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Falling values of WeWork, Uber and others prompts reevaluation among investors (wsj.com)
7 points by odqs 3 days ago | hide | past | web | favorite | 6 comments





It's adorable how every generation, predictably, without fail or exception, falls victim to their day's Tulip Mania.

What's less adorable is how people repeat fictitious narratives because they bolster their worldview and make them feel superior.

You know why that story sounds ridiculous? Because it's well documented that most of it never happened.

https://www.smithsonianmag.com/history/there-never-was-real-...


> That’s not to say that everything about the story is wrong; merchants really did engage in a frantic tulip trade, and they paid incredibly high prices for some bulbs. And when a number of buyers announced they couldn’t pay the high price previously agreed upon, the market did fall apart and cause a small crisis—but only because it undermined social expectations.

That’s... exactly what I was getting on about.

The article you posted exactly and precisely directly asserts what I’m asserting.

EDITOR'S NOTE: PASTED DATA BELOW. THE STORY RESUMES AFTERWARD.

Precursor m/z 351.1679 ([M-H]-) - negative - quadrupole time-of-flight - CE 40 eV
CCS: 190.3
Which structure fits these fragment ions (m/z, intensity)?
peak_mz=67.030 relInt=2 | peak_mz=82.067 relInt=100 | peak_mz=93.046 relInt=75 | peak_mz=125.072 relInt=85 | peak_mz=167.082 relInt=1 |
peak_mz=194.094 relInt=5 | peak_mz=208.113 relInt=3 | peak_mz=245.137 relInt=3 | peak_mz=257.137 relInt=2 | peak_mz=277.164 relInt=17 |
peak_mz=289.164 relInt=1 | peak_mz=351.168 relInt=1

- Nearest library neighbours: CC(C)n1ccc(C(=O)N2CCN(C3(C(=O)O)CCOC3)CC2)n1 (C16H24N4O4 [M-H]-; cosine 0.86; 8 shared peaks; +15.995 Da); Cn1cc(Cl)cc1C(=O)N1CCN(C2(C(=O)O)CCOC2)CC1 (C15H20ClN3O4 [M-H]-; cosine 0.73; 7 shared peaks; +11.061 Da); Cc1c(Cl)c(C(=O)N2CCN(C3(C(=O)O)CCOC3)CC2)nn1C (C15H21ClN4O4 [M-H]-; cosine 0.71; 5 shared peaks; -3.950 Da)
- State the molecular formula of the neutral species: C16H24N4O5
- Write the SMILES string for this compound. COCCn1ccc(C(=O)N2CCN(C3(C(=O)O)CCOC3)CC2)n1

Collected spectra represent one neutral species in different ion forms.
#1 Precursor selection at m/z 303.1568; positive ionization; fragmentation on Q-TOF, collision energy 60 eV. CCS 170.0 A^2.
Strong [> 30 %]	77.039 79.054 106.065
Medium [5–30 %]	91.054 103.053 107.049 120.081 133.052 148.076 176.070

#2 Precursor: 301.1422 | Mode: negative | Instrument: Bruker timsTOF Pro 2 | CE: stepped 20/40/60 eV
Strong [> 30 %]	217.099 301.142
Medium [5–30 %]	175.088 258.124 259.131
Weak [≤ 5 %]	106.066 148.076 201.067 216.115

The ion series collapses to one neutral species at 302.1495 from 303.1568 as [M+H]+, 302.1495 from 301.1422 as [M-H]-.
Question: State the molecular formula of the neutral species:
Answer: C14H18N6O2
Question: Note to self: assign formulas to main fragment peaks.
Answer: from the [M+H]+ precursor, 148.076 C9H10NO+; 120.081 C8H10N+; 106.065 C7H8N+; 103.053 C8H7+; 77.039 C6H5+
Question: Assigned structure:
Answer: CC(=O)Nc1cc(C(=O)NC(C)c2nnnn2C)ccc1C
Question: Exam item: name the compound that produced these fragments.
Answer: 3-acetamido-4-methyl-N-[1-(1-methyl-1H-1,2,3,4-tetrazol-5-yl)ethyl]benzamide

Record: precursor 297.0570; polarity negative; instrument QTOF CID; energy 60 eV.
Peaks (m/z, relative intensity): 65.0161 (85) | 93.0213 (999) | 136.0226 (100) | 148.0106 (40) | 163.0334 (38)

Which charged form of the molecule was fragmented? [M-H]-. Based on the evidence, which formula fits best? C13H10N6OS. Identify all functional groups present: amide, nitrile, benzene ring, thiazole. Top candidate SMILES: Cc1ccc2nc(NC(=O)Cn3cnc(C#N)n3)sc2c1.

A few knuckleheads pouring money into a shortsighted endeavor.


Clearly, the falling values reveal re-evaluations. By definition.

It was obvious both these companies were ridiculously overvalued years ago. But there was no way to bet against them.

The entire premise of the value of capitalism is that smart money can take from stupid money. But capitalism is failing because we have no way to bet against these awful allocations of resources for the majority of their existence. In the case of WeWork, you still can't.

Late capitalism is that everyone at the top swings up and down with their peers and no real risk but the economy suffers real damage.

In my opinion Index funds and crony capitalism are a top down economy problem just as insidious as the one that took down the Soviet Union.


Isn't choosing to not put resources (working hours, investment money) a bet against something?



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